Category Archives: Nineteenth Century

Angels and Devils on Horseback

A Victorian hors d’œuvre that has died a death in recent decades; an angel on horseback is simply an oyster wrapped in bacon and grilled; a devil is a tea-soaked prune treated the same way. The main reason for this is that oysters were then poor man’s food and now they are a delicacy; it is odd to think of the working-class tucking into these at dinner rather than the upper middle classes. Of course, the tables were turned by the time we hit the 20th Century. If you have never tried oysters before, this is a good way to introduce yourself to them, I reckon. They should have a comeback as they are delicious, and if you can’t afford – or stomach – oysters, then at least have a go at making the devils, though they are best made together.

The best oysters for the angels are the large Pacific ones – especially if you can get them pre-shucked. The best prunes are the squidgy ‘giant’ ones; if you can’t find them, just substitute two normal prunes for each giant one. There are many elaborate recipes, especially for the angels; the oysters in one are  breaded and fried, in another they are chopped up to make a stuffing. These things are best kept simple – the raw ingredients should speak for themselves.

You can make these delightful and delicious bite-size nibbles as some decadent finger-food on rounds of bread fried in butter or alongside some roast poultry instead of pigs in blankets.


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Angels on Horseback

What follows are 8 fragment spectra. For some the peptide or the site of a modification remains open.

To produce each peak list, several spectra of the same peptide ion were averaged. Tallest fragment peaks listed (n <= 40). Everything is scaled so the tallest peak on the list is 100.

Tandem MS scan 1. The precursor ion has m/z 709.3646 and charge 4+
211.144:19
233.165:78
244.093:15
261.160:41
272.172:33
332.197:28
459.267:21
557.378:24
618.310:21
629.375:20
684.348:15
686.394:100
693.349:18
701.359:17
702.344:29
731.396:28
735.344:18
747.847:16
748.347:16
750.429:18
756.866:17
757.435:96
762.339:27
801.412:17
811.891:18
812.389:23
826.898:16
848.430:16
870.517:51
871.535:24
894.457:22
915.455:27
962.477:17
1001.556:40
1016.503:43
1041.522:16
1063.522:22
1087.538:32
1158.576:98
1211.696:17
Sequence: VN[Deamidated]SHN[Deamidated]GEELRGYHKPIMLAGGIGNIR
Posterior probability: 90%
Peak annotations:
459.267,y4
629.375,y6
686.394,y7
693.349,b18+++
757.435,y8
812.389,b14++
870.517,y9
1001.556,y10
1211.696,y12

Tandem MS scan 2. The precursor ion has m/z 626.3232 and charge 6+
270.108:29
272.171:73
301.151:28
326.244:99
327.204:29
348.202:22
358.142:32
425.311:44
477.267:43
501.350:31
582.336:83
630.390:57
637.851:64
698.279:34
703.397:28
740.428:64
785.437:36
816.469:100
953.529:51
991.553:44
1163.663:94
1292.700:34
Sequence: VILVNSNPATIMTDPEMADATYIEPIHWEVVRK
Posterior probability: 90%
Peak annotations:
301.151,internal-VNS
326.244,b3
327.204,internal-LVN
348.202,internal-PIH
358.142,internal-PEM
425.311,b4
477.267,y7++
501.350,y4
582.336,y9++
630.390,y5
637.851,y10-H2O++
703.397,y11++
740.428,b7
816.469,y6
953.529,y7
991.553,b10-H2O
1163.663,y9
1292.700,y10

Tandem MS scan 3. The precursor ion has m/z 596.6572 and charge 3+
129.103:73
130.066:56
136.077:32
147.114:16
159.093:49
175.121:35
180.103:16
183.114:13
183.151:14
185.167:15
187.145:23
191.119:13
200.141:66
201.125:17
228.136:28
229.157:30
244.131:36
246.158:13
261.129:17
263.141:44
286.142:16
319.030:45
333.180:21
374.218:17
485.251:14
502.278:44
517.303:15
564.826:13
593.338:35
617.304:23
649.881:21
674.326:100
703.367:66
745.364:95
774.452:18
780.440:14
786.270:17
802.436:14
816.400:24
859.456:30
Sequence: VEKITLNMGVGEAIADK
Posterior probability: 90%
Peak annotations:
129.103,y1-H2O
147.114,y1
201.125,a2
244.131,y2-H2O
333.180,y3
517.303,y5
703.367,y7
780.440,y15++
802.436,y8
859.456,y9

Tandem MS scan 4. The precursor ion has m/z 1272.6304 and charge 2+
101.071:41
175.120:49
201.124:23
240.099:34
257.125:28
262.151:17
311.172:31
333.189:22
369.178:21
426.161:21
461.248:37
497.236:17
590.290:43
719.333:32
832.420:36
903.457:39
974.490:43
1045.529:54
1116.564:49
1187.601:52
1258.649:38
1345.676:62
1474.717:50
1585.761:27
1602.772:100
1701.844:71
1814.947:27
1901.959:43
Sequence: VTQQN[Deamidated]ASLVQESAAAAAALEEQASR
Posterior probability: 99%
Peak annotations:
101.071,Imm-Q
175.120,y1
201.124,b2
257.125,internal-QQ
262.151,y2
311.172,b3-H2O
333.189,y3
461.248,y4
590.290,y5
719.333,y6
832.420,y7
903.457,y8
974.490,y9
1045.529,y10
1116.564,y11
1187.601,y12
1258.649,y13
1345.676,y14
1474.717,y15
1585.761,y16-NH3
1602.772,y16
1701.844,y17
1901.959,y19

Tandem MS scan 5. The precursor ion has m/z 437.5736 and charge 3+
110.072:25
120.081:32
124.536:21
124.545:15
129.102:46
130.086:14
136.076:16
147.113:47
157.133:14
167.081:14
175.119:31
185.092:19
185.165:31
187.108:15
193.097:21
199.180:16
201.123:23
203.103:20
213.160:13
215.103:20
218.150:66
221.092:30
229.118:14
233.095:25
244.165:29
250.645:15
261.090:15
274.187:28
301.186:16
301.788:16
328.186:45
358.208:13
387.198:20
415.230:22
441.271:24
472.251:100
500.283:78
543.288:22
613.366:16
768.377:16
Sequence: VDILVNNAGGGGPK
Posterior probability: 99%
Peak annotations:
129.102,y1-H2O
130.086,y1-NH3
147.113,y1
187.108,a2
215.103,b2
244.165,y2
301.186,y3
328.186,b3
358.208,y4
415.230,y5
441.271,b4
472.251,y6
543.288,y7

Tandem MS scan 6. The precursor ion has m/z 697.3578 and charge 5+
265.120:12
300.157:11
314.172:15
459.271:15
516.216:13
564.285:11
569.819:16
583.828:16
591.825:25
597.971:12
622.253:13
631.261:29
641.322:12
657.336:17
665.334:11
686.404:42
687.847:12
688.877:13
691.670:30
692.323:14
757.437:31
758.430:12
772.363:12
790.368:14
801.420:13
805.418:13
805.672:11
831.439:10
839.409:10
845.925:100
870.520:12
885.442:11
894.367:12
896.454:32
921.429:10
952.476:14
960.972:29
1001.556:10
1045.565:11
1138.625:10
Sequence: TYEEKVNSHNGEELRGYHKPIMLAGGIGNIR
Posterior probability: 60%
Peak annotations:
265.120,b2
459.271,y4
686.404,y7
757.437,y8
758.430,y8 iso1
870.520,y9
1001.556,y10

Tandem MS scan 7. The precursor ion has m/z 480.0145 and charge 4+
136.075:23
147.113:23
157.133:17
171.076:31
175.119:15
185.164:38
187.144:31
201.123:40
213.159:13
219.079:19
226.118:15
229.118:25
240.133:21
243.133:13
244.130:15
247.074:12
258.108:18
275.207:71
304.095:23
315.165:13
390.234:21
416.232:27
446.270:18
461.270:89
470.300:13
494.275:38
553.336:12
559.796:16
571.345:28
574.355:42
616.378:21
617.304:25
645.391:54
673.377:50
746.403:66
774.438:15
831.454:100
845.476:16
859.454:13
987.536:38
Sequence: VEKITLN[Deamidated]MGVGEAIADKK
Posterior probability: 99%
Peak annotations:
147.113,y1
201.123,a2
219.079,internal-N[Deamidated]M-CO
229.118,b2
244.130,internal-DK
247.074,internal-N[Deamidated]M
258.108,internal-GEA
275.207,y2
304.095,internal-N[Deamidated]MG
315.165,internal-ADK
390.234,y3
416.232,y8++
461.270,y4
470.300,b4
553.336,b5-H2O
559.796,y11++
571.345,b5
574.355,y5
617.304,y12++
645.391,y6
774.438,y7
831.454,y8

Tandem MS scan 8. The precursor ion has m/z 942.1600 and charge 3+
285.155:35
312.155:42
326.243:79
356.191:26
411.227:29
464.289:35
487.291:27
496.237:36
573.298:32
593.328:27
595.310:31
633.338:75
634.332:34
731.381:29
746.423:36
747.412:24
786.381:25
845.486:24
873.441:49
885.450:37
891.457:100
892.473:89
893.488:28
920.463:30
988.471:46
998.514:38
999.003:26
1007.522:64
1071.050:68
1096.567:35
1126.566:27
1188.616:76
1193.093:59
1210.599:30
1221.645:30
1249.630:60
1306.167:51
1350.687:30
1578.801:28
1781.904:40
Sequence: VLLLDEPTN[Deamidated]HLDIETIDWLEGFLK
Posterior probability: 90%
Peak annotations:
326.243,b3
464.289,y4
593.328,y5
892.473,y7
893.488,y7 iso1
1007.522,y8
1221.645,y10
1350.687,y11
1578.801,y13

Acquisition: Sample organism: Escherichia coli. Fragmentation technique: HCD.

12 large shucked oysters

Cayenne pepper or Tabasco sauce (optional)

6 rashers of smoked streaky bacon cut in half

First, soak 12 wooden toothpicks in some water and get your grill nice and hot. Season your oysters with a little Cayenne or Tabasco sauce if using and roll each in a piece of bacon, securing it with a toothpick. Place them on a baking sheet and grill until the bacon is crisp and the oysters are plump. Serve immediately.

Devils on Horseback

12 large prunes or 24 small ones

Freshly brewed, strong tea

12 roasted, salted almonds

6 rashers of smoked streaky bacon cut in half

Soak your prunes in the hot tea until plump – this will take 30 minutes if no-soak prunes, or overnight if they require soaking.* Remove the stones if the prunes are pitted then fills the gap it has left with a roasted almond. If you are using small prunes, sandwich an almond between two of them. Spear with a cocktail stick and grill as described above.

*Don’t throw away the tea for it tastes delicious!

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Filed under food, history, Nineteenth Century, Recipes, The Victorians, Uncategorized

To Make a Coburg (or Cob) Loaf

Here’s another recipe to add to the series of posts on bread and bread-making (see main post here).

Coburg loaves are a common sight in traditional bakeries, but are rarely spotted outside of them these days. A Coburg is a round loaf that is not baked in a tin like your basic loaf (see recipe here), but as a round plump crusty loaf on a tray. On the top there are cuts in a cross shape that open up when it bakes. It can be made with pretty much any flour you like – white, whole-wheat, rye, oat, or whatever takes your fancy. I class it as one of the basic loaves because it contains just flour, yeast, salt and water.

Technically, a Coburg is a kind of cob, the only difference being that a cob does not get cut before going in the oven, though these days, there is no real distinction really. There are variations on the Coburg cuts though; sometimes several cuts are made in a chess board fashion which expands to make a porcupine loaf, which is also known as a college loaf or a Manchester loaf. Alternatively, the top of the dough gets quickly stabbed with a piece of wood spiked with lots of nails. A bit hardcore that one.